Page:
• Due to having to replace half of its roster and not having much preparation for the season, it is hard to know how good the Lions are by watching this series. One indication is that they hung tough with one of the best teams in the country on their home ice. While Penn State didn’t always have a fluid look out there on Thursday night, the cohesion was much better on Friday.
  • One thing that is noticeable is that the team no longer has players that put them at a disadvantage on defense. Souliere was left to defend point-blank shots a few times this weekend but it was due to Minnesota making great plays, creating turnovers or opportunities. In past years the Lions got their offense by taking risks that could leave the defense and goalie with impossible odds on the other end. There were players that would sell out to get an offensive chance as that was part of the game plan. Players such as Denis Smirnov were weapons only on one side of the ice. This offense features Aarne Talvitie, Kevin Wall, Sam Sternschein and Alex Limoges. These players are large and play hard on both sides of the ice. As a result teams will have a harder time scoring against the Lions this year once they learn how to play together as a unit, which may take a few games.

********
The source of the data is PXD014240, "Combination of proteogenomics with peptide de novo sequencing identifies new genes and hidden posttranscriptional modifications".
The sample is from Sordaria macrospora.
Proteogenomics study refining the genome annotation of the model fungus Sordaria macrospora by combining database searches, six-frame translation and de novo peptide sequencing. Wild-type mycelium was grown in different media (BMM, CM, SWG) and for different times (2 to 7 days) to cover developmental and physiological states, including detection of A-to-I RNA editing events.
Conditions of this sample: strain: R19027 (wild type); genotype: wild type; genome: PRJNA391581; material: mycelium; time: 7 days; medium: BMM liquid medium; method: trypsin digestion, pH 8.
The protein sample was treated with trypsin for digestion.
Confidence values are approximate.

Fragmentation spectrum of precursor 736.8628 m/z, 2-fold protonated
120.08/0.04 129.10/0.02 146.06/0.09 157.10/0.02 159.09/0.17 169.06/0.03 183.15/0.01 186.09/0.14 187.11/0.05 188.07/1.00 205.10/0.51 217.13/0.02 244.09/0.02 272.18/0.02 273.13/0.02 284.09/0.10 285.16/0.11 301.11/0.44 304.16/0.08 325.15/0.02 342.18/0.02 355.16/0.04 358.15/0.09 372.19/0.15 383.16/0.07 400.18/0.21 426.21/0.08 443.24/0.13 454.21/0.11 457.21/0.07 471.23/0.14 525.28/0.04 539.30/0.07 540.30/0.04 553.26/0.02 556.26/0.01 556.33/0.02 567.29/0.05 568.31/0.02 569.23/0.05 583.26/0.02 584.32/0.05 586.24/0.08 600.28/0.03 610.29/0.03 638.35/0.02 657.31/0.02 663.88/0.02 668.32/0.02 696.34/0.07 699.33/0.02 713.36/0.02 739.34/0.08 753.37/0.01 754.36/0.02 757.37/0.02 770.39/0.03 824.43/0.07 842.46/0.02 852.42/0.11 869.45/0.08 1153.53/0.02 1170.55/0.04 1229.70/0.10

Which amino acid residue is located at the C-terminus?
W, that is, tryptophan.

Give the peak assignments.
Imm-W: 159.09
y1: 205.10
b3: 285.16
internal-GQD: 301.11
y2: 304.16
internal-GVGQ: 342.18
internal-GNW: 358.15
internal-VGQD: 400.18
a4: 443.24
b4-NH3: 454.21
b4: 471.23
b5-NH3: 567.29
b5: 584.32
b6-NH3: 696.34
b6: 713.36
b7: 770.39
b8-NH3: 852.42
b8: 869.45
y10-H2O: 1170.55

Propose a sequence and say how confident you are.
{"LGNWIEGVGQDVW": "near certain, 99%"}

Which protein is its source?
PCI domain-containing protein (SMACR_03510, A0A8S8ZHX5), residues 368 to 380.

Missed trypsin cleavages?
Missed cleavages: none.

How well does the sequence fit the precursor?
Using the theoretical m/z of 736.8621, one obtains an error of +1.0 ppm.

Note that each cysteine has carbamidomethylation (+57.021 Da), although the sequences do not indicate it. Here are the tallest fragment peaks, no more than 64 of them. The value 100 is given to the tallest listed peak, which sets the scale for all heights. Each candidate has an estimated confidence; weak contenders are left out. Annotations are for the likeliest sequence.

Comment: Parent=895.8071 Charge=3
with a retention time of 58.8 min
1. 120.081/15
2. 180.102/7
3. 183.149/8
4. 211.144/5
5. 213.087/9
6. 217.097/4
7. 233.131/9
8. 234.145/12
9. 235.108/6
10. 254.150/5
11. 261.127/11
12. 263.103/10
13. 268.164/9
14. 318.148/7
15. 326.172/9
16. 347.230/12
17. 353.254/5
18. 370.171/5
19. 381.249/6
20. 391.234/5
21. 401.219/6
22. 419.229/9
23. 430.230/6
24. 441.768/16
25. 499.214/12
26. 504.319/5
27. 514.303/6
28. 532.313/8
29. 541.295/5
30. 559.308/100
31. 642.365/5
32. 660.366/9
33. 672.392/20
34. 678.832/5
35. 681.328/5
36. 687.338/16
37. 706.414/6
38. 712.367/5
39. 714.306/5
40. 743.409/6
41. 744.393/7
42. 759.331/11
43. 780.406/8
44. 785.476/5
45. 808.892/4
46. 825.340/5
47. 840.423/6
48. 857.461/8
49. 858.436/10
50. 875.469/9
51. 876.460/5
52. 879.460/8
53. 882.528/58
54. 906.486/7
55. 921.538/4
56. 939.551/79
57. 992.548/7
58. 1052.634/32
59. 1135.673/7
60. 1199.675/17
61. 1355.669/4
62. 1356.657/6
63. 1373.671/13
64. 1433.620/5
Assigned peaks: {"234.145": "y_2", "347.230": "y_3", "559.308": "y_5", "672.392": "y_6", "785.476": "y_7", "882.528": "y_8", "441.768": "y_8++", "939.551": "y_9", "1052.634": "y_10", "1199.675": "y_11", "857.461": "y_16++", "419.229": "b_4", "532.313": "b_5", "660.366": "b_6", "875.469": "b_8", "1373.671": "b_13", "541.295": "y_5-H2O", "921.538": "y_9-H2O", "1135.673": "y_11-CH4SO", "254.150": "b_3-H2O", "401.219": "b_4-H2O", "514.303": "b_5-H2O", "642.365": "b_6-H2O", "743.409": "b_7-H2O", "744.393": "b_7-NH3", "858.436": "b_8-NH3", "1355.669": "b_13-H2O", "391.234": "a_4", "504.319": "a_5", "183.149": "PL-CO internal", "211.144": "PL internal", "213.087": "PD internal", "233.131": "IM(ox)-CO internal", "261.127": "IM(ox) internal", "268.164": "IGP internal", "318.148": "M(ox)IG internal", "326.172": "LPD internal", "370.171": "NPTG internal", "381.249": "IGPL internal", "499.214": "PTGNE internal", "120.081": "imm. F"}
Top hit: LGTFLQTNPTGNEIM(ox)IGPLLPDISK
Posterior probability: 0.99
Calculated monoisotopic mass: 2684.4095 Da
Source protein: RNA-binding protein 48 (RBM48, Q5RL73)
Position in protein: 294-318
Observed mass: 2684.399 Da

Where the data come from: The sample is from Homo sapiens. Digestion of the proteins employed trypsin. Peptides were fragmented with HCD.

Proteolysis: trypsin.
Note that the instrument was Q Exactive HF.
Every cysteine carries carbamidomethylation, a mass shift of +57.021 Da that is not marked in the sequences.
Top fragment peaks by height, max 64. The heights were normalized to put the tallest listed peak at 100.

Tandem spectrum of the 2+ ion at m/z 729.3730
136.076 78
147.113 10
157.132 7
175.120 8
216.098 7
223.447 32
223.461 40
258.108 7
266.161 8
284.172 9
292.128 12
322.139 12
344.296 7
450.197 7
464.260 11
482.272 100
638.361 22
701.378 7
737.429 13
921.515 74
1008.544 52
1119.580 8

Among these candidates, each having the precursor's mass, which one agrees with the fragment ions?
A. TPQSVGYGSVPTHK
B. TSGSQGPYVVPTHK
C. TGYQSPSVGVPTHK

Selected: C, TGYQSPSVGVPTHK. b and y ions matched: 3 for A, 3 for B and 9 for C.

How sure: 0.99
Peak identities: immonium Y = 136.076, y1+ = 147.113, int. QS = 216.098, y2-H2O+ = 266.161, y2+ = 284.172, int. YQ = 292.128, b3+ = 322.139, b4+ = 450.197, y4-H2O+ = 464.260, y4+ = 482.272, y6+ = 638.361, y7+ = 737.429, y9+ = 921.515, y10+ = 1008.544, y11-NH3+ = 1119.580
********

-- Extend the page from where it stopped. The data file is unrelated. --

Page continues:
• If a team can maintain a record somewhere near .500 in the Big Ten it will have a chance to get an NCAA Tournament at-large bid at the end of the year. Hockey isn’t like other sports, it has a system of ranking the teams that allows for imperfect but strong teams to enter the field of 16. Once a team is in the tournament anything can happen. If the Lions can return to the Pegula Ice Arena with a 1-3 record, getting a split with Wisconsin, it will be right on schedule.